Part One: Are you even Legit?
So I asked my very best BFF what else people would like to know and she said ever so wisely, “what to look out for at a beauty salon that indicates they’re legit and hygienic” among other things. So I bring to you the ever so brilliant Sister from Another Mister Series – Part One: Are you even Legit?
Legit Sign 1: Your client consultation form. Every beauty salon, and technically every nail salon should ask all clients to fill out a consultation form on their first visit to collect personal details, medical history, allergies, and any other relevant information. This is not just a liability tool should something go wrong during the service, and it is certainly not just to get your email address so we can SPAM you. Most importantly, correctly completing the form tells the therapist or technician what contraindications are present – a fancy word which means what pre-existing conditions or circumstances exist which may cause problems, reactions, or negative outcomes as a result of a service.
For example, if you use Roaccutane or Accutane, the condition of the skin may be so altered that a simple eyebrow wax can end up ripping half your skin off. It’s also advised therapists use absolutely no skin piercing, sharp, or hair removal implements or procedures on those with Diabetes – even massage can be considered extremely risky due to the inability of a diabetic’s immune system to recover from small or minor injuries, and issues with circulation. Pregnancy, STIs, thrush, cold sores, sunburn, bruising, scar tissue, and nail infections are all contraindications for certain treatments. Am I making you nervous now about all those times you’ve had your nails hacked at in a nail salon without either telling them your skin and health conditions, or knowing what their last client’s conditions were?? My advice is, if they don’t ask you to fill out a form, seriously consider visiting another salon that does. Then fill that baby out like an exam and remember to update your therapist if any of your circumstances change, including medications.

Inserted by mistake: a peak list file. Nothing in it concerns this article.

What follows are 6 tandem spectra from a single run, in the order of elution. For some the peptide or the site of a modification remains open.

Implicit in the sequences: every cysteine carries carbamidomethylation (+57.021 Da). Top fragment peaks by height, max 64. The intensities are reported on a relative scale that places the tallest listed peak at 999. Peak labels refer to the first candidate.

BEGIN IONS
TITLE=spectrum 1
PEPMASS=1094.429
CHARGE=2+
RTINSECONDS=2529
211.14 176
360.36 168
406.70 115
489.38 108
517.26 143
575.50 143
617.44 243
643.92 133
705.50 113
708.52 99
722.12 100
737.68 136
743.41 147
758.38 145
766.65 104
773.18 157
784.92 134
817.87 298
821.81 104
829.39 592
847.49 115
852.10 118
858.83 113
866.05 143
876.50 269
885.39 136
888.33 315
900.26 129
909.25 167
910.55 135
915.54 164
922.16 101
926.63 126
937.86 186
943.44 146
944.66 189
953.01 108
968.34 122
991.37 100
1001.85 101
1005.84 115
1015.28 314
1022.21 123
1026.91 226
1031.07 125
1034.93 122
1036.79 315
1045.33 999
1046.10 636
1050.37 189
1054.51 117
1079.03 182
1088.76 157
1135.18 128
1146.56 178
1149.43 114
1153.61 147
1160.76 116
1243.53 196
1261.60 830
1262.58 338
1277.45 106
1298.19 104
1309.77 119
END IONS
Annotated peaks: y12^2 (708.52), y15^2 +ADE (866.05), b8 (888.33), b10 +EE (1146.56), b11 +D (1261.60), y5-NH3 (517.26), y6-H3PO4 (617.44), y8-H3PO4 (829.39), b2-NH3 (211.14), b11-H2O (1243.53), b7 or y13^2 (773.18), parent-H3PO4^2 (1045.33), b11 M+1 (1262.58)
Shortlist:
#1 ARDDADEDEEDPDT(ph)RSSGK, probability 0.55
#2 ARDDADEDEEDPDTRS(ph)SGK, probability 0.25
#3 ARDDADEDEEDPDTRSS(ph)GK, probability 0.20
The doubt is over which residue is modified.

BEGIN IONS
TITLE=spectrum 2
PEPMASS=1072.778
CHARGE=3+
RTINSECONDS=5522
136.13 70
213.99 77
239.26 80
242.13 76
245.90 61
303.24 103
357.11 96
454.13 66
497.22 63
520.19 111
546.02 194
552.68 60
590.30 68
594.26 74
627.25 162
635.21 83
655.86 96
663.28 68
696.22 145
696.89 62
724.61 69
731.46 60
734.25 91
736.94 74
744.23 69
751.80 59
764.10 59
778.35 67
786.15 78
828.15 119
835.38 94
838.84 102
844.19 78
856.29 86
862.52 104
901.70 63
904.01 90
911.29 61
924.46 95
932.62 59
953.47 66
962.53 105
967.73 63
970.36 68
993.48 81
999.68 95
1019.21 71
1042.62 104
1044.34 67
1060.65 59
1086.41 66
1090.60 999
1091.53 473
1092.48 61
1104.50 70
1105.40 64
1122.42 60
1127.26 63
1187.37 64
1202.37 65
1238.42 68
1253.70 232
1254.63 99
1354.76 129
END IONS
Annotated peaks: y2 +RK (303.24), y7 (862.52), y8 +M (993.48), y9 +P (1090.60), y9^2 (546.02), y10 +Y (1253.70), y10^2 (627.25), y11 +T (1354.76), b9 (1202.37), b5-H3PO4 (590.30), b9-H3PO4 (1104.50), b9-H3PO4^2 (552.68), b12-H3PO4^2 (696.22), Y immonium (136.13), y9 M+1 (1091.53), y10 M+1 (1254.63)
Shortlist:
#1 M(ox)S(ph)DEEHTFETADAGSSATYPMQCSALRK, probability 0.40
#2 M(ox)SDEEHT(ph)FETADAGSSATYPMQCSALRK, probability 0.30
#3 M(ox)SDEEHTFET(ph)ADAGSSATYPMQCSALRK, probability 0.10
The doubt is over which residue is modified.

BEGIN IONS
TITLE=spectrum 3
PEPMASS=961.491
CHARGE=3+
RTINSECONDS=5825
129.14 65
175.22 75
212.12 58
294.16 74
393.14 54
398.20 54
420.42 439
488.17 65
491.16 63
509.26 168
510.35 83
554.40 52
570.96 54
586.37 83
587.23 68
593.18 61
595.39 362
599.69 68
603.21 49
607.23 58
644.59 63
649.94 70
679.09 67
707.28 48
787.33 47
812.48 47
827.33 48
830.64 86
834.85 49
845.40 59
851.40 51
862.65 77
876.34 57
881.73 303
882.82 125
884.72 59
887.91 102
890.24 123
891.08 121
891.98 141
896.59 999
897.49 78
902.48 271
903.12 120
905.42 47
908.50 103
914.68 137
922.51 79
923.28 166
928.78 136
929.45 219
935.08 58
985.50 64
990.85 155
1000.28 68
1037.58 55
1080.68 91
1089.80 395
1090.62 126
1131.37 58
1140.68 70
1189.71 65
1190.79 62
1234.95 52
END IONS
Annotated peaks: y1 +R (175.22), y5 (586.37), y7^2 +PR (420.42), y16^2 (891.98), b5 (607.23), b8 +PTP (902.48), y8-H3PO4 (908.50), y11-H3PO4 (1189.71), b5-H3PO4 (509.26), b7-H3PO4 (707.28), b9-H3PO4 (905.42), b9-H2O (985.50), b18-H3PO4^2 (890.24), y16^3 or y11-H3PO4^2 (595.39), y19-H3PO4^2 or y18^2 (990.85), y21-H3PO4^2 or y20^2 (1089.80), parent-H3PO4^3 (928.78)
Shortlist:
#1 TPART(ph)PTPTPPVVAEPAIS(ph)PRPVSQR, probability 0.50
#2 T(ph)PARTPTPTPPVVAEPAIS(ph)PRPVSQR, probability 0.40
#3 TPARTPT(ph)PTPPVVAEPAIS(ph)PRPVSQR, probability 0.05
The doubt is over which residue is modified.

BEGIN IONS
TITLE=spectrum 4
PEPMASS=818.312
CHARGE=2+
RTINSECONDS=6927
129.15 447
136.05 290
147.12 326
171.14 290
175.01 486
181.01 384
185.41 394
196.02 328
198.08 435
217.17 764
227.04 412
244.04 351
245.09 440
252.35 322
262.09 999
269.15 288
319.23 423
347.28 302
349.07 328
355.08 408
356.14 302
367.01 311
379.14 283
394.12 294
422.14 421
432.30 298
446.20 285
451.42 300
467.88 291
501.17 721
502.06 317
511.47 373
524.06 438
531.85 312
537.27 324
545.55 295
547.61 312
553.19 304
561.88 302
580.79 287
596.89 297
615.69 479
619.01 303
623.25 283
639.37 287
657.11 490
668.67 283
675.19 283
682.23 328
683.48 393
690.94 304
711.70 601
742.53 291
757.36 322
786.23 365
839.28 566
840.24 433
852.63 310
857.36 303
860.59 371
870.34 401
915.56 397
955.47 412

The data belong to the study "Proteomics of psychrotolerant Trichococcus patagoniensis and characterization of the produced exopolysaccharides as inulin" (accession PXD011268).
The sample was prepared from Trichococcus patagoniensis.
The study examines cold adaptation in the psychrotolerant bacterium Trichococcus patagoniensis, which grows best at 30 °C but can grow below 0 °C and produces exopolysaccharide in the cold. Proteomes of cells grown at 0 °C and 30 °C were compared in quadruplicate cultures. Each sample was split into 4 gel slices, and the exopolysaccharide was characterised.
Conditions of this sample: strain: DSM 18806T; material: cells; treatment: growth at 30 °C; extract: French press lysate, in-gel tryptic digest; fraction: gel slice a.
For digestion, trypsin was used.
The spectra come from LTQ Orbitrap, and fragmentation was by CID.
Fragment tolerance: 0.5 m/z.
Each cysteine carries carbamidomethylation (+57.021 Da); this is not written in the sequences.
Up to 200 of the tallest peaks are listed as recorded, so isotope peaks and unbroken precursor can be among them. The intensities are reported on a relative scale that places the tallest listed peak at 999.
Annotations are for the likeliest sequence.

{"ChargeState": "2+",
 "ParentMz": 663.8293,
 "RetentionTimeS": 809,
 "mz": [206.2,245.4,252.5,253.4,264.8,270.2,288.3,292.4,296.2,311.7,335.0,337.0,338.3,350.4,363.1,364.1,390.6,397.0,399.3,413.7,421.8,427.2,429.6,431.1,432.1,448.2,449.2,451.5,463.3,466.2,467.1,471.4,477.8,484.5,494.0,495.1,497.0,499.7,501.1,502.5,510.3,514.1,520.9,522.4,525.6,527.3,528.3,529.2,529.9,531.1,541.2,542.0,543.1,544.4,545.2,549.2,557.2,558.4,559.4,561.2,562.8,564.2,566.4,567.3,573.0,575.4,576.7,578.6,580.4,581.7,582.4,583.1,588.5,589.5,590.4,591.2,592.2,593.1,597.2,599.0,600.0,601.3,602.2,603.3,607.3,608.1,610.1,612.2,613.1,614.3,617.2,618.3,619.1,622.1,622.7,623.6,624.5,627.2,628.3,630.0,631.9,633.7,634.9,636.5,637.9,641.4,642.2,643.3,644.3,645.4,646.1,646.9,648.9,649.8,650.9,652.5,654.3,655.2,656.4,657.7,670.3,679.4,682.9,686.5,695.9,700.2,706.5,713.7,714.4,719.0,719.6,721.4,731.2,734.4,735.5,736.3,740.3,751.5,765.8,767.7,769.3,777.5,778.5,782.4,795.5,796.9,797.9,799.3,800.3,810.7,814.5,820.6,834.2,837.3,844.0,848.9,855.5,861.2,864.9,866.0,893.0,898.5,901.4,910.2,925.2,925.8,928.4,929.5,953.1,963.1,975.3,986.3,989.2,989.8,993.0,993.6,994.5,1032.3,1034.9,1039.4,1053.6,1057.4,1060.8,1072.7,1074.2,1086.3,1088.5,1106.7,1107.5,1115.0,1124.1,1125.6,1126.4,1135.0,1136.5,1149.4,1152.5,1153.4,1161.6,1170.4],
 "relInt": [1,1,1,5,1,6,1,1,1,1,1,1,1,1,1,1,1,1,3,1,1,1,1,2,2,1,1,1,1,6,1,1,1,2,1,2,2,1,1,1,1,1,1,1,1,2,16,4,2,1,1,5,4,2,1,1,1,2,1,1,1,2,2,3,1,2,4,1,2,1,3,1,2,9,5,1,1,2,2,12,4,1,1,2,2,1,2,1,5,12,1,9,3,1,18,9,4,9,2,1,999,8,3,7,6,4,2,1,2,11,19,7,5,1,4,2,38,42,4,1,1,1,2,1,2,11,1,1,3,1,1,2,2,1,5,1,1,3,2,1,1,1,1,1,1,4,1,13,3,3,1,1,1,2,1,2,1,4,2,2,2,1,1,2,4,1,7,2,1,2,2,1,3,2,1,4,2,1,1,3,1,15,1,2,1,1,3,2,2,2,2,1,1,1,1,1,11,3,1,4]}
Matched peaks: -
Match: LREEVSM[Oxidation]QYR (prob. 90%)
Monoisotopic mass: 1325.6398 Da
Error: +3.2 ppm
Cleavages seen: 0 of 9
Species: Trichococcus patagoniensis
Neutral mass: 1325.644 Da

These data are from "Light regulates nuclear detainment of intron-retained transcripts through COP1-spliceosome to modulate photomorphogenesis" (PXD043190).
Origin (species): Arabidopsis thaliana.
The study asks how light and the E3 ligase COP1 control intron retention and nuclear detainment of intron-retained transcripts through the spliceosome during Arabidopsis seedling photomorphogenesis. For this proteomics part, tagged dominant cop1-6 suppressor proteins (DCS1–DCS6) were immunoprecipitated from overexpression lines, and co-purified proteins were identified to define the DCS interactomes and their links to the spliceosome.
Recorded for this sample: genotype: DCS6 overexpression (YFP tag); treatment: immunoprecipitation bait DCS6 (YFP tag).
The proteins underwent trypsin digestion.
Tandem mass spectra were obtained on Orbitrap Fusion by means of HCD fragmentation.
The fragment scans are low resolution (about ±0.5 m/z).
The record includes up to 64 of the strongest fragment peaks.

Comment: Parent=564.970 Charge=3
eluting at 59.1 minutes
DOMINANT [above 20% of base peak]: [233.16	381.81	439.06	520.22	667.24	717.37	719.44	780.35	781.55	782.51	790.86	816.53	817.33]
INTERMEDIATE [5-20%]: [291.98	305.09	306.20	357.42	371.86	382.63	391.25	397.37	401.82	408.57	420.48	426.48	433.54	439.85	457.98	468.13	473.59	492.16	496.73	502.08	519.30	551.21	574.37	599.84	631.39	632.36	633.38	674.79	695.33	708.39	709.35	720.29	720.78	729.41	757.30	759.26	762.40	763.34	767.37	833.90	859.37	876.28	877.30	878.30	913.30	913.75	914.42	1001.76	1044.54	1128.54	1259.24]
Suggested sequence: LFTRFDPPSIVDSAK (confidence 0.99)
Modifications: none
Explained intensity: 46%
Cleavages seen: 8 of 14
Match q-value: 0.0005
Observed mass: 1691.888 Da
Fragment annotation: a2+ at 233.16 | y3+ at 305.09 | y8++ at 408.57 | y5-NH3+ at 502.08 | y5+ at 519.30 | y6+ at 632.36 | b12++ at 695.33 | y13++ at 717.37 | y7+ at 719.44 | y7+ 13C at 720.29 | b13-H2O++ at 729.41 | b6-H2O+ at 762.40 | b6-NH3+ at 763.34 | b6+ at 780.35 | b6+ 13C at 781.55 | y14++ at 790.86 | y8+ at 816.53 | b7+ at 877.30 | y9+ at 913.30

Legit Sign #2: Ah the wax. Wherever it may be on your body there are some tell-tale signs that your therapist, or the salon you’re in actually know what they’re doing and they’re hygienic. Which you totally want them to be because if your junk touches wax that gets re-dipped into wax that someone else’s junk had touched then you have totally been bumping uglies with God-knows-who. Numero 1: She’s wearing disposable gloves – EXCELLENT SIGN PEOPLE. #2: You’re sitting on a nice, clean vinyl mat, or disposable paper bed roll. #3: She tests the wax on herself first so she doesn’t burn your skin off. #4: She’s using disposable spatulas that look like large or small or average paddle pop sticks (don’t judge on size) and she throws them away after using it or uses the other end (wrapping the used end in paper first) before chucking it. #5: She applied skin cleanser, oil or talcum powder, and finished with a soothing cream. #6: She doesn’t use liquid strip wax (using a paper thing to stick over it and rip off) on your downstairs mix-up. She only uses hot wax which is far more suited to sensitive skin and picks up teeny short hairs. #8: She does not put you in any of the following positions: Froggie, On-Your-Knees, Legs-in-the-Air-Like-you-just-don’t-care.
If your therapist goes against any of the above, seriously question why you are there, or straight up bail. All places that offer waxing (and nail services) have to register with the local council and comply with strict skin penetration guidelines which failure to do so can result in an audit and a hefty fine. Made ya think huh?
Legit Sign #3: Obvious hygiene and staff stress levels. As crazy as this sounds, a lot of people are too embarrassed to walk out of an appointment even if the salon is visibly dirty. It all comes down to what kind of complaint personality you are, which marketing textbooks world-wide dedicate chapters to. My point is, if there’s wax stuck on the walls and surfaces, there’s rubbish around, things look visibly dirty or old, or every nail or pedicure file is white with other people’s nail tissue, either be obvious (“EWWW I’M OUT!”), or make an excuse about being suddenly ill if you’re too shy to complain – although they could benefit from knowing the real reason.
In this category is also stress levels of staff members. If it’s a busy salon and staff are running around or your poor therapist looks like she’s just completed a 5km marathon, question the hygiene of what she’s about to use on you. I’m by no way saying all busy salons are dirty, however poorly managed, overbooked salons result in overworked, stressed out staff who aren’t provided enough time in between appointments to sufficiently clean and sterilise their equipment.
And now, because I have a R.E.A.L. L.I.V.E. B.U.S.I.N.E.S.S. I can happily say: so why not drop into Morgan & Elwood sometime and I will happily show you how a clean and professional salon operates, and offer you a chat and a cup of tea with your favourite service.
All my love,